Not every employee leaves a company on the best terms, and sometimes managers just aren’t able to give glowing references for underperforming staff.
But there are some legalities to consider if you’re thinking of stretching the truth – either negatively or positively – around references for an outgoing employee.
Benjamin Baumgarten, a solicitor specialising in employment law at Colin Biggers & Paisley Lawyers, gives some tips on these tricky questions:
- What do employers need to know if they’re thinking about providing a negative reference?
- What can employers do if they think a candidate's referee isn’t being completely honest?
- What could happen if you give a positive reference when an employee doesn’t really deserve it?
Think twice about giving a negative reference
“An employer needs to tread carefully if they are considering providing a negative reference to a prospective employer,” Baumgarten says.
“Firstly, an employer may be exposed to liability if the comments made in a written reference or to a prospective employer are considered defamatory.”
However, in Australia most laws regarding defamation will provide the employer with a defence if they can prove what was written or said was substantially true, he says.
“If you're able to prove that what you've said or researched is substantially true, that would act as a defence to any comments that you've made in reference to an ex-employee.”
Be careful, though. If an employee can prove that those negative comments were made maliciously, then the defence is no longer available to the employer.
When a reference causes monetary loss
New employers and ex-employees can also pursue legal action if a reference causes a financial loss.
“Another cause of action that would be available to both an ex-employee and a prospective employer would be claiming negligence in the form of a negligent misstatement,” Baumgarten says.
“For ex-employees, that would occur in a situation where a referee has made an incorrect statement about an employee, and that results in that employee missing out on that job or suffering some form of loss.”
It works the other way too, and can be used by prospective employers, Baumgarten says.
“If you hire someone based on a misstatement made from the old employer and you suffer loss because of hiring that person, then that course of action is also available to you.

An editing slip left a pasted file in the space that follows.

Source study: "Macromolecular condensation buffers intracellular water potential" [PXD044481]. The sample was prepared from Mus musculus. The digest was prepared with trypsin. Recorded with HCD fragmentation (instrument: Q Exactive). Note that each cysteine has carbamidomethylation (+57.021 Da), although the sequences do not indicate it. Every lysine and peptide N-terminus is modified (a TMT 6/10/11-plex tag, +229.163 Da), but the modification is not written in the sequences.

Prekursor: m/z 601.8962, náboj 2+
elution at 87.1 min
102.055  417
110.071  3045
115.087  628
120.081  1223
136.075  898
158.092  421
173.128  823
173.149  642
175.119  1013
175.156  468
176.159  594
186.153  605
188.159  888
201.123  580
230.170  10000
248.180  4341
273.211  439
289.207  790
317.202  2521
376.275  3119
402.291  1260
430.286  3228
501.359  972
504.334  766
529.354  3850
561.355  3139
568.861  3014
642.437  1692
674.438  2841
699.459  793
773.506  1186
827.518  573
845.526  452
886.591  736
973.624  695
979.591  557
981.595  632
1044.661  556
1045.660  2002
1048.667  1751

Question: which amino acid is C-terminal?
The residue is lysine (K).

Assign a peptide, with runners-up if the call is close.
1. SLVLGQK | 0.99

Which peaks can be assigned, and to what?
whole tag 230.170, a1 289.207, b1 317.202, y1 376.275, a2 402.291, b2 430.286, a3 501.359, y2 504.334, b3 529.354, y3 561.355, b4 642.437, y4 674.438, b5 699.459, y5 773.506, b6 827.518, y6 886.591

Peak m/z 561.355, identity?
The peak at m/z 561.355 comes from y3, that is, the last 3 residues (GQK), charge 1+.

“Maybe you've relied on a statement from the old employer saying that, for example, Bob is a really great worker and he's really good with numbers.
“But if Bob turns out to be not very good with spreadsheets and it causes the business to lose money, then that's a negligent misstatement.”
How can employers check references?
Technology is increasingly used by recruiters and prospective employers to help screen candidates, Baumgarten says.
“If an employer feels as though the candidate’s referee is not being honest, there are many ways of addressing this.”
One way is to outsource reference checks to a third-party company.
“Instead of relying on your gut instinct which sometimes might serve you well, when there's a lot at stake you might want to automate that process – especially if it's for a senior level position, or one where there are a lot of ethical duties that need to be adhered to.
“You want to make sure that whoever is being led into the company has been thoroughly vetted, as there's a lot that can go wrong.”
Technology reveals ‘digital body language’
Larger companies are increasingly using sophisticated automated referencing checking companies such as Xref, Baumgarten says.
Digital reference checking technology is so advanced that it can tell if a candidate’s referee is providing dishonest information by examining their “digital body language”.
For instance, it can reveal how fast the referee completes feedback, and where they logged in from.
“That might send up a red flag to say that, look, we don't think that prospective employee's referee is being totally honest with the information that's being given.”
Companies at the top end of town who can afford to use this technology, and where there might be more at stake are increasingly using these systems, Baumgarten says.